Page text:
Yet, as he dies, Omar/Oscar reflects on his transformation: “As for the rest of us, we cannot transform completely. Not even myths can change those invisible roots, ingrained like ancient fossil in rock. We do not metamorphose. We merely crumble into dust. That is my triumph. I have fobbed Malik of something to bury, and Martin of something to despise. I have broken the cycle of remembrance” (61-62). After Omar’s transformation is complete, he dies and turns to dust, which, as his brother notes, prevents him from having a proper Muslim burial.
The remainder of the book surrounds the interpersonal relationships of people who knew Omar and it traces sexual transgression through these different relations. The novel breaks down into a set of fragmentary stories, but it is overshadowed by the strange and mysterious mythic transformation that happens in the middle of the book.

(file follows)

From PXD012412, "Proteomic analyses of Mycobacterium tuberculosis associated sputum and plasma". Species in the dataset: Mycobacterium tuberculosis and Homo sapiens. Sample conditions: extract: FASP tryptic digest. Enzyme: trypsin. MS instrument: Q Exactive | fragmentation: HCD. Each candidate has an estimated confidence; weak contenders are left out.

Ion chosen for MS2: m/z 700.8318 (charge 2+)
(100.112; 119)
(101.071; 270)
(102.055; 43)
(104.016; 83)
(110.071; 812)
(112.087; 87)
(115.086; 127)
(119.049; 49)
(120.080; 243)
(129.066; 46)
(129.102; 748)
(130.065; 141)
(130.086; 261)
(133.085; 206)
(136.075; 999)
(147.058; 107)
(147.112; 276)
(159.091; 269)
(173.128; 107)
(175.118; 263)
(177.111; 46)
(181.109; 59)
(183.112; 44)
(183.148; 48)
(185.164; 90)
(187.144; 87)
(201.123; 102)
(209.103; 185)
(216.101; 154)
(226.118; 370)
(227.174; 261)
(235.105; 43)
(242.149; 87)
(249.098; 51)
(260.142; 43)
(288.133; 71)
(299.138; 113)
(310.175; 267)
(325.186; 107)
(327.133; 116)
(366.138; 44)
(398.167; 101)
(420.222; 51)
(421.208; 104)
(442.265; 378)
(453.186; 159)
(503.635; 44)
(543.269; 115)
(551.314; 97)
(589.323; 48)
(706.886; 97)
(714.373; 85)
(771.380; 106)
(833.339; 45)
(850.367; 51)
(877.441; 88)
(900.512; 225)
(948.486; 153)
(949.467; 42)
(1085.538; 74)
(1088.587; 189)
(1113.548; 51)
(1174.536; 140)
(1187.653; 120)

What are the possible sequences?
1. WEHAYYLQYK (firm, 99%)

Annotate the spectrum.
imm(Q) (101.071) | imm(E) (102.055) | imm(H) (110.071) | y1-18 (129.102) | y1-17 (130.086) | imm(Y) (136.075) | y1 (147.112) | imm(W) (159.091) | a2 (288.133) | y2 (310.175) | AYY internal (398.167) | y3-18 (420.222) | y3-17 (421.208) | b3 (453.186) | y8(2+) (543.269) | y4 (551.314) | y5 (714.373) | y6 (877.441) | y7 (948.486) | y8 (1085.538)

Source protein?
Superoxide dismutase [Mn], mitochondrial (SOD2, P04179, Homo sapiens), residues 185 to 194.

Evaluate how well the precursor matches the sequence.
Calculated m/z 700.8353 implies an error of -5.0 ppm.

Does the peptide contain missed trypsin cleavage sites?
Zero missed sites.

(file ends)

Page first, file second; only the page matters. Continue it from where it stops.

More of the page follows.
The willow does not fit into the symbolic logic of either of the adapted stories, but it carries great significance for his South African “coloured” identity. The tree motif also functions as a formal device to reassert the pervasive presence of Omar’s family in spite of his attempt to transform beyond his familial roots. Three family trees are diagrammed in the first pages of the novella and they aid the reader in following the shifting narrative throughout the text. Dangor situates Omar’s death in the middle of the novel in order to explore its aftermath through the different perspectives of multiple characters. In this aftermath, the narrative is carried by the way that these characters’ lives intersect through sexual ties. This forms a web of sexual transgression that crosses racial lines.